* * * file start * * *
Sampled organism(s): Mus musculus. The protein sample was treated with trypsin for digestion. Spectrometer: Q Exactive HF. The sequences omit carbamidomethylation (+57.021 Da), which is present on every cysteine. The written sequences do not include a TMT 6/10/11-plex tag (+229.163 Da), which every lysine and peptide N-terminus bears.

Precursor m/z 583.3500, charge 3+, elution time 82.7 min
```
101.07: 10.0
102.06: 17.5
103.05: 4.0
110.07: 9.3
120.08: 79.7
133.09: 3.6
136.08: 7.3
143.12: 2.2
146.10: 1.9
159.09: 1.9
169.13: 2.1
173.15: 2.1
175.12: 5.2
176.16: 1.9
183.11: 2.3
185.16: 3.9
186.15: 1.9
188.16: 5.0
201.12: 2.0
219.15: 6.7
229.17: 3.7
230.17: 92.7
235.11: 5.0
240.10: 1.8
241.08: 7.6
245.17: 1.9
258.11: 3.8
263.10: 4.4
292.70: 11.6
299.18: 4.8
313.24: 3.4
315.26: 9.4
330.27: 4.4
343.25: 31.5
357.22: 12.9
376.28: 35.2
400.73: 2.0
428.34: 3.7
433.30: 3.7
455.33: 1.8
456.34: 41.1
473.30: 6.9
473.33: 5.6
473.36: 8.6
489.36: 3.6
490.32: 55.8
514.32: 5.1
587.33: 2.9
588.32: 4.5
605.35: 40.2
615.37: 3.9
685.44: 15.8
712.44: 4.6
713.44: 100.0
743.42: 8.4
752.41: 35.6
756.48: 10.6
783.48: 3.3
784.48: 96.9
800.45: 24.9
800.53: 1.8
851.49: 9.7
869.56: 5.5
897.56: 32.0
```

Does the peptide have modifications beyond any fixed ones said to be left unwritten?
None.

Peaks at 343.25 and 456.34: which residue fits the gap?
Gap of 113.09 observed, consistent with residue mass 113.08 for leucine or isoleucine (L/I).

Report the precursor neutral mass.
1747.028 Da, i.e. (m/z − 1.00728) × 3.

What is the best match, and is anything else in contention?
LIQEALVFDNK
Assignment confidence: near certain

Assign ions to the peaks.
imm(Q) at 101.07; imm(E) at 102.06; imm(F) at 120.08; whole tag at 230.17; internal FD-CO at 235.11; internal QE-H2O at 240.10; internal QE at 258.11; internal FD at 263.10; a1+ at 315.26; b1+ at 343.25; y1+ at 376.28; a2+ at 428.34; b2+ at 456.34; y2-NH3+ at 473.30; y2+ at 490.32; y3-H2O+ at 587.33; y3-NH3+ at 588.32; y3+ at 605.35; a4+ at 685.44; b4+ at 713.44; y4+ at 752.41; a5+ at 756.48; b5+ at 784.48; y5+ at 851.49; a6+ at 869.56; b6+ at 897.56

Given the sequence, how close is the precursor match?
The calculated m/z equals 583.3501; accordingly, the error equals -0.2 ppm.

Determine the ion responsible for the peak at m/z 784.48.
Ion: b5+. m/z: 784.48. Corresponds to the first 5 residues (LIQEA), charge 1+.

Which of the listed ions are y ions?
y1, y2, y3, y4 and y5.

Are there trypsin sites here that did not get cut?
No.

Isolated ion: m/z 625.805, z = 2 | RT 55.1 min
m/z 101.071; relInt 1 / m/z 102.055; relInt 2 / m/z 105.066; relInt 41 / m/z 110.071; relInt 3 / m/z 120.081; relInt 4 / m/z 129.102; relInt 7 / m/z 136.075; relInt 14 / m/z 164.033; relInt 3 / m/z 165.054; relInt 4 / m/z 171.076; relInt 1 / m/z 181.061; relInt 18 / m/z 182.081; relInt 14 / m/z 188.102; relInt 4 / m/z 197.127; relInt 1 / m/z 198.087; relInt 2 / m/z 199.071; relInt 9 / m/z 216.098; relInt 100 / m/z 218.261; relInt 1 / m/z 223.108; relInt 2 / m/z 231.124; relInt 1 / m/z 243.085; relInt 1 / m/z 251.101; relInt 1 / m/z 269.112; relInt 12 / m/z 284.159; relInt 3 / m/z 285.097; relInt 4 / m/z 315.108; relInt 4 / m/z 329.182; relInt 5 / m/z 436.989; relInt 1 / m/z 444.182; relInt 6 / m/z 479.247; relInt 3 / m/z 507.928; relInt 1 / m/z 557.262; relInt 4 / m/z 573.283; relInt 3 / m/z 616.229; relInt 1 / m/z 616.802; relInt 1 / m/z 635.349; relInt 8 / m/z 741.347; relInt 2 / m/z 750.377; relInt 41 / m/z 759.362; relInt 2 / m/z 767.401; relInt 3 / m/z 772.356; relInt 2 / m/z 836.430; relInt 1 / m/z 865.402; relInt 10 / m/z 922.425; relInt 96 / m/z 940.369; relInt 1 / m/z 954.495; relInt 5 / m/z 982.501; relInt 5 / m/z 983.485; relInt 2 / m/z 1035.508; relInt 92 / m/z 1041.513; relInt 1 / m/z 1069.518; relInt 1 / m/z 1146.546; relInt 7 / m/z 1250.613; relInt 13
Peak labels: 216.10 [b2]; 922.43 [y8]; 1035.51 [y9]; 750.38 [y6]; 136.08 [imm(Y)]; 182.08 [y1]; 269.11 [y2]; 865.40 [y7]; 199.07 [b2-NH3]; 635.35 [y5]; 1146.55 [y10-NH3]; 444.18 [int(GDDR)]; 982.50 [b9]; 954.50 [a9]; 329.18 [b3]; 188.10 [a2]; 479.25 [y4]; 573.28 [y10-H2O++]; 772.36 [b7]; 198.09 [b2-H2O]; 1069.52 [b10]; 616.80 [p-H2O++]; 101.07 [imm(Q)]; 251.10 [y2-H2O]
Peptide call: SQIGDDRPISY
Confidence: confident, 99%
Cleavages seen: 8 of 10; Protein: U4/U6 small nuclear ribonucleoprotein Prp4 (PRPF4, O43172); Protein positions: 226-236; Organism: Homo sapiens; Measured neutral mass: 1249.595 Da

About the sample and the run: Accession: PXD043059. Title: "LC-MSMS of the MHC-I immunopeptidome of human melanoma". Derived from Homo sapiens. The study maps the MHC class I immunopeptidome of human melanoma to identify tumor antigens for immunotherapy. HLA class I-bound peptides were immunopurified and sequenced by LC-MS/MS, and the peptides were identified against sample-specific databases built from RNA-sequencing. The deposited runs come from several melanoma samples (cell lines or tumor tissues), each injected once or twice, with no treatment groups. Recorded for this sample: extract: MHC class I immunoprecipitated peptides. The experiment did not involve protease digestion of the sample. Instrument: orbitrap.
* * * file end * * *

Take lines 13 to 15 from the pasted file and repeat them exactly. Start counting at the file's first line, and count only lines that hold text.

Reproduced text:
159.09: 1.9
169.13: 2.1
173.15: 2.1